In addition, there are now OAI data provider services being built into many popular digital library applications such as ContentDM, Encompass, DLXS, Dspace, and Eprints.org. However, some of the implementations are limited in that they may support the oai_dc metadata schema only, or have limited feature sets and metadata mappings which may not be configurable.
Some concerns were expressed over IP rights issues and uncertainties as to whether licences limit metadata sharing; Timothy Cole's view is that machine readable IP rights attributes are needed to facilitate reuse.
In closing he considered OAI in context; descriptive item-level metadata alone appears not to be sufficient. It needs to be combined with collection descriptions, user annotations, machine-generated clustering etc.; it is important to note that OAI-PMH is not limited to item-level descriptive metadata.
The second day of the workshop was themed around several applications amongst which cultural heritage featured prominently.
This 2-year project is being led by the University of Edinburgh, its aims being to develop an OAI-compliant thesis archive and submission system for use in all participating universities and to develop an infrastructure which enables e-theses to be published on the Web to the extent that a minimum of 500 e-theses exist within the UK segment of the NDLTD (Networked Digital Library of Theses and Dissertations) after two years. As was explained, the project also aims to develop and implement a metadata export system (crosswalk) capable of delivering metadata to relevant metadata repositories for UK thesis information and to produce a "checklist approach" for universities to use as they develop e-theses capability.
An analysis of the current situation has revealed that on average 100 theses are accessed via a reading room per month and approximately 50 paper copies of theses are sent out per year. Given such demands, the school of informatics was keen to develop a repository for theses.
Dspace  was chosen for its power and functionality, technical support, continued development, emphasis on digital preservation and its use of the most up to date OAI-PMH version 2.0. The repository was to be developed in two phases, a post-viva deposit of the final version and a pre-viva submission for examination. Since DSpace does not currently provide functionality to handle the submission phase, a software module was developed by the project to cater for thesis authoring and supervision; workflow features for thesis submission; required forms for submission; metadata export/crosswalk facilities and an option to withhold the thesis at the archive end.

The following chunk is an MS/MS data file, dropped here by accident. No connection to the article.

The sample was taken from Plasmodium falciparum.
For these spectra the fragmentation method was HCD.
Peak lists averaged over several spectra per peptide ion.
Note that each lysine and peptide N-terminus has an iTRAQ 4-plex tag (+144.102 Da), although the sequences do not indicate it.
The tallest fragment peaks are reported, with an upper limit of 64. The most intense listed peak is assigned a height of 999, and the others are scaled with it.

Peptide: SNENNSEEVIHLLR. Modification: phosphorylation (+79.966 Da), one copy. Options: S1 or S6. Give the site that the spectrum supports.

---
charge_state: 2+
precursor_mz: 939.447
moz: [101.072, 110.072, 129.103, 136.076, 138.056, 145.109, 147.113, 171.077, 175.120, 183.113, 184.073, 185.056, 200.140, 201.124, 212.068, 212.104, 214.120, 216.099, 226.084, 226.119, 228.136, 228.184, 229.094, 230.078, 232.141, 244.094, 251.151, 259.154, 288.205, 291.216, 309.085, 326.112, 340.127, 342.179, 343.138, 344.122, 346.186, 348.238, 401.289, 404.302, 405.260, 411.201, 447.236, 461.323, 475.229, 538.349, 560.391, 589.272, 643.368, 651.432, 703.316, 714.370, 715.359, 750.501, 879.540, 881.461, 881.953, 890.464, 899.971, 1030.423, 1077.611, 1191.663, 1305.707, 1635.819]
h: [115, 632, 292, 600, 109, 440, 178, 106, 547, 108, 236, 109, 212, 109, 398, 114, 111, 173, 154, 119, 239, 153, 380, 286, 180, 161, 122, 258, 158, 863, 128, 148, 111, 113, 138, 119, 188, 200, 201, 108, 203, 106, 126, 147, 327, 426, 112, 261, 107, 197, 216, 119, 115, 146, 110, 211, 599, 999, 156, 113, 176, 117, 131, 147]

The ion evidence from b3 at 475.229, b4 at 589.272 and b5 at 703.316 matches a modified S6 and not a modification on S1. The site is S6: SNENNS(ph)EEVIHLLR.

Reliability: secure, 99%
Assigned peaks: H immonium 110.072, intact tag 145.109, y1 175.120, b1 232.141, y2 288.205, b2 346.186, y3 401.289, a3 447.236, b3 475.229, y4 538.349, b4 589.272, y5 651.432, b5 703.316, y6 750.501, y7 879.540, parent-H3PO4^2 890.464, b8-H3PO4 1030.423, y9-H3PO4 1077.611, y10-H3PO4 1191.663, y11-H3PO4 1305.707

The project is looking not only at the act of building and populating an E-Theses archive, but also at addressing the requirements of university administrators, examiners, students and academics. It has become apparent that a new role is required for the Library/Information Services -one which is not simply a replacement for the traditional interlibrary loan.
The presentation gave an overview of the development of a cultural heritage portal from a service provider's point of view. A diverse range of cultural heritage information relating to the Aquitaine region in France is harvested using the OAI-PMH. The portal is currently in a validation phase, the final version being due in March 2004 . At present there are several types of search available: a simple search based on full text; an advanced search based on field-level free text; and a cartographic search which works by searching geographic departments followed by the town. The project has found that a major difficulty stems from trying to find common threads in diverse content by which resources can be presented such that value can be added by the service provider. They also found that DC was insufficient and added seven additional terms.
The second half of the presentation described Cyberdocs which has is origins in developing an information processing platform for scholarly publishing, its forerunner being Cybertheses. Cyberdocs is an open source platform for publishing structured electronic documents.
DARE is the Dutch equivalent of the open archives movement, or Digital Academic Repositories . It aims to have repositories at all universities catering for the archive of all academic output which would include: theses, articles, data sets, lecture slides, etc. A major aim is to enable reuse of such resources and the provision of services based on the repositories. A tender process is currently in progress for the provision of services.
This presentation described a project being undertaken by the Science Museum in London with the support of funding from the New Opportunities Fund (NOF). The project involves several museums in the UK, aiming to make a rich quantity of materials and collections accessible. It further aims to contextualise information through intelligent display, searching and relational linking and to develop user-focused activities and personalisation tools. NOF projects are required to use DC and XML, although flexibility is allowed in the implementation. Content is drawn from 5 disparate databases amounting to 40,000 digitised images and associated text; 30,000 library records; 10,000 object records and 50 narrative topics. The project has found authority control to be an essential feature if consistency in the data is required. At the collection level DC and Research Support Libraries Programme Collection Level Description (RSLP CLD)  elements are used. Future work is envisaged in the area of creating communities based on interest groups linked to subject hierarchies.